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Gene Boutilier

The rabble rouser

“I visited farm worker activities, including the labor camps and strikes. There was push back in the congregation that their pastor was doing that,” recounted Gene Boutilier, the first Secretary-Treasurer of the National Farm Worker Ministry. “There was an angry meeting that had been arranged by some of the members of the congregation in the church hall. One person said: “If Jesus were alive, Jesus wouldn’t have been down there on that picket line with those communists and trouble makers”. There was a church member whose family were growers and he was a lawyer in agribusiness – he was a well educated, faithful church member – he said “No, you’re wrong. If Jesus was alive, he would have been doing what our pastor had been doing but I wouldn’t have been paying his salary.” You have to respect a guy like that. He basically said I was doing the right thing but it wasn’t in their interest to tolerate it. So they didn’t. And that’s when I joined the [California Migrant] Ministry full time.”

Gene recalled the “hodge-podge” of structures that existed across the faith community dedicated to supporting farm workers prior to the establishment of the NFWM. “A decision was made to try to bring these state migrant ministries together into a national ministry loosely connected to the National Council of Churches as a ‘related movement.’ That was groundbreaking – no one really knew what that meant at the time,” he said. “This helped the state migrant ministries make the transition from charitable support into advocacy operations and boycott centers.”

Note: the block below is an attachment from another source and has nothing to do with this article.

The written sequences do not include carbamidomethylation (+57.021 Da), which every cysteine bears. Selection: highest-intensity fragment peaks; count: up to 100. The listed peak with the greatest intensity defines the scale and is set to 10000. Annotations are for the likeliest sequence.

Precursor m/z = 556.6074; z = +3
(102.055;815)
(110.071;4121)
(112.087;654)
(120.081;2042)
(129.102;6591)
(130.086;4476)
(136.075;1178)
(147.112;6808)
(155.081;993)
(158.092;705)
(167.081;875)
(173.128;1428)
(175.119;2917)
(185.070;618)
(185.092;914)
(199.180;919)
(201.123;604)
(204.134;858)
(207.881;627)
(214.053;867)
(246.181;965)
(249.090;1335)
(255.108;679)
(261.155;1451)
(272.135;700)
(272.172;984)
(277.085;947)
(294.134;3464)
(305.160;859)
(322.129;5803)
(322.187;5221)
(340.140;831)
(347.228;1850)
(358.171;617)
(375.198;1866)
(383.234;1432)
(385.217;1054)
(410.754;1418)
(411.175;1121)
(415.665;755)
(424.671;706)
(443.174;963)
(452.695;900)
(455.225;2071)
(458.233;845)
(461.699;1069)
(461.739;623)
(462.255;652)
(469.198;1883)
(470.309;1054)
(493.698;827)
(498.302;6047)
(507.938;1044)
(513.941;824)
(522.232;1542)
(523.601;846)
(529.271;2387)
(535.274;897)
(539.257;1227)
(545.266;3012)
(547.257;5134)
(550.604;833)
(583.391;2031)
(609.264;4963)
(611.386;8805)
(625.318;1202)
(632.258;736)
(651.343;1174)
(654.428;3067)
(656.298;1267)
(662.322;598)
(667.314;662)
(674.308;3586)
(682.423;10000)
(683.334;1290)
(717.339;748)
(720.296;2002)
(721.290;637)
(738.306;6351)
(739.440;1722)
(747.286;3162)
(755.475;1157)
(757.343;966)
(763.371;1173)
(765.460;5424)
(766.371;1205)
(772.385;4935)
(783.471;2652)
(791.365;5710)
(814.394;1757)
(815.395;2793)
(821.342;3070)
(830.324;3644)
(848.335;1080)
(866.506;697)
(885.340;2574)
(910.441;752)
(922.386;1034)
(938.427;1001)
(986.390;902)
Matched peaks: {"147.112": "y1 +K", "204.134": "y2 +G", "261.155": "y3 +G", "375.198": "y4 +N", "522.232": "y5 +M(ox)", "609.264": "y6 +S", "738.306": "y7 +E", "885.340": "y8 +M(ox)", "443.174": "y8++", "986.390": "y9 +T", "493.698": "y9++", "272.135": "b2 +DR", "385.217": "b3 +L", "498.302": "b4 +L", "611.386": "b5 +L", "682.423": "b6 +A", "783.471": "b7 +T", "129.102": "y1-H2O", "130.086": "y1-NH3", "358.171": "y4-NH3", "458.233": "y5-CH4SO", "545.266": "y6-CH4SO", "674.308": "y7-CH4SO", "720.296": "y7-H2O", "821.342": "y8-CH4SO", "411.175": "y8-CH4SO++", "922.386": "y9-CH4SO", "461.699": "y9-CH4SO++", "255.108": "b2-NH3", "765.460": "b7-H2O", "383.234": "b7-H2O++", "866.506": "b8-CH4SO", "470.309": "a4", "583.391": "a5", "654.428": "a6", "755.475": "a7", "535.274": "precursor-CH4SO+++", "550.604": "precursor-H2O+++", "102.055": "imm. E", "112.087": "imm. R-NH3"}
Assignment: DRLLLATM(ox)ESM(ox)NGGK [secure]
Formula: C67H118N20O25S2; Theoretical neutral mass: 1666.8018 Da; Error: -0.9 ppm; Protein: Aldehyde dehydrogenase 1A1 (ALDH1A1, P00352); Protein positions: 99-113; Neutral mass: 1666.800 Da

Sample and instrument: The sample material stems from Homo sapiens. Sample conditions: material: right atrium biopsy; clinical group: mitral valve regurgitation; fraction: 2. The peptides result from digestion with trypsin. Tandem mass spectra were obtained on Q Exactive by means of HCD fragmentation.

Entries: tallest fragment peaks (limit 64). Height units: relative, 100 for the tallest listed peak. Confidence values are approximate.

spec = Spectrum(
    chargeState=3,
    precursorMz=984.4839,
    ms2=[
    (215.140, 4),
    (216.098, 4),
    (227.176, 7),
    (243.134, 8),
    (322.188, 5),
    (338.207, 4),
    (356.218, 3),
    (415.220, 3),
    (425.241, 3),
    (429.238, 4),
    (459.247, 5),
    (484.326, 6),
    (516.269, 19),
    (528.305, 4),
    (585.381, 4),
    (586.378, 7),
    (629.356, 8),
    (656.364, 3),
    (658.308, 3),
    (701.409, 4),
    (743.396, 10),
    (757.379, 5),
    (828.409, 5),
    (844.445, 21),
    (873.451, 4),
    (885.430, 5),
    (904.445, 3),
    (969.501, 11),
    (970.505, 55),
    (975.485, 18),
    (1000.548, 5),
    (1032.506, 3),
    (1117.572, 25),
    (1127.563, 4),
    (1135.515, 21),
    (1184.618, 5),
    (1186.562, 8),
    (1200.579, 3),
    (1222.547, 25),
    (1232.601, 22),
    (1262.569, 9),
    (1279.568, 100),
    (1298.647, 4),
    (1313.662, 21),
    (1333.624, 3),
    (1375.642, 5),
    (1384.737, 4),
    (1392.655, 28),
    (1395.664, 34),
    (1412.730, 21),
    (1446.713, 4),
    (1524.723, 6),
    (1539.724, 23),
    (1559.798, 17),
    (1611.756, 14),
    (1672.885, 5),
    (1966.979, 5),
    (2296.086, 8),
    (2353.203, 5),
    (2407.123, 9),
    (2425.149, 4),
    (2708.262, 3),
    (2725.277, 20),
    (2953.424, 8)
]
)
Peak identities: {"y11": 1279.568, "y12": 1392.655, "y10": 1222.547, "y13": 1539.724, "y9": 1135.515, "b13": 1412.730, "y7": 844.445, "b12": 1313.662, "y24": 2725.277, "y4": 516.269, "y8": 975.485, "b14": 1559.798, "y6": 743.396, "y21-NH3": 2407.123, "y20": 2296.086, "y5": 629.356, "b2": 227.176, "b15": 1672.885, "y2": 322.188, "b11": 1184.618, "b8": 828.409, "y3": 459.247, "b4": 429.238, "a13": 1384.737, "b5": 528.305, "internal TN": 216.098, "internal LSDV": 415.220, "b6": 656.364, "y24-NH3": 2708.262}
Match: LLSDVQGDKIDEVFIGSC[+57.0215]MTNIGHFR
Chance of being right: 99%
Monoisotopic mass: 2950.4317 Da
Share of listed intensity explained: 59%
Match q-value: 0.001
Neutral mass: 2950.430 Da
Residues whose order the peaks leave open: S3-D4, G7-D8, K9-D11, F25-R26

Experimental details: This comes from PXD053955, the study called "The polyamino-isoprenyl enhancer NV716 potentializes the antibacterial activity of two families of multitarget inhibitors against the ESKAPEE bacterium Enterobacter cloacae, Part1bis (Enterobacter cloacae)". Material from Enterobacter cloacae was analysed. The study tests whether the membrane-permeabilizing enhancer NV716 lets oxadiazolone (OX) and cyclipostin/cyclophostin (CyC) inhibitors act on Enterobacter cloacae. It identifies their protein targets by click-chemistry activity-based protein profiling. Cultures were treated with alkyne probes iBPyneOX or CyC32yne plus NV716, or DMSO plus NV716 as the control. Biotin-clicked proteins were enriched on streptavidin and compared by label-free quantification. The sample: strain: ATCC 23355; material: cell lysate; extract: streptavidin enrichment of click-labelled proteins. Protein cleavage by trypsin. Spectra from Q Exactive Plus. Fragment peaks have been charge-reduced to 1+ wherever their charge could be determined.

Gene served on the NFWM for “two or three decades, give or take” across a variety of organizations, including time in Washington, DC where he was running the National Campaign for Agricultural Democracy and in Wisconsin in an urban ministry job. He returned to California at the request of Chris Hartmire, NFWM’s first executive director. Over his career, he also ran the FEMA emergency shelter board in Los Angeles and the Los Angeles Homeless Authority.

Gene isn’t afraid to stand up for what’s right – even if it means landing in jail. “Which arrest should I tell you about? There was the time…and then there was another time…” and so the conversation went, sharing moments when speaking truth to power didn’t always end up on the right side of law enforcement. From the time he was arrested for attempted murder when a wholesaler, fed up with his pleas to grocers not to buy California tablegrapes, used a large truck to force Gene to back into the wholesaler’s associate who was behind Gene’s car – all while police officers just happened to be parked near by (“it was a set up and thrown out by the prosecutors who knew it wasn’t attempted murder”) to the birthday he spent detained at a police station for leafletting on a sidewalk the store owner insisted was private property (“it wasn’t, the police concluded my position was right and the store manager was wrong”), Gene lived his commitment to standing with the farm workers.

But when asked about NFWM’s impact, he reflected not on the run-ins with law enforcement or violence, but on the intensity of the cooperation between protestant denominations and catholic religious orders to support the movement. “The fact that the membership of the board was by organization not by individuals, and the organizations whether denominations or catholic religious orders, were equal in standing, that was different. It was a working ecumenism that was focused on the chore at hand and had as a natural byproduct a reimagining of the proper relationship between a denomination and a catholic religious order.”

He also shared a special memory from a winter staff retreat during which they held a baptism for some of the staff’s children. “This [the NFWM] was experimental, grassroots and transparently cross denomination – and it was beautiful. One of my children was baptized in that setting. It might not have been regular but what a wonderful experience.”

Read more about Gene here: https://www.claremont-courier.com/articles/news/t37558-gene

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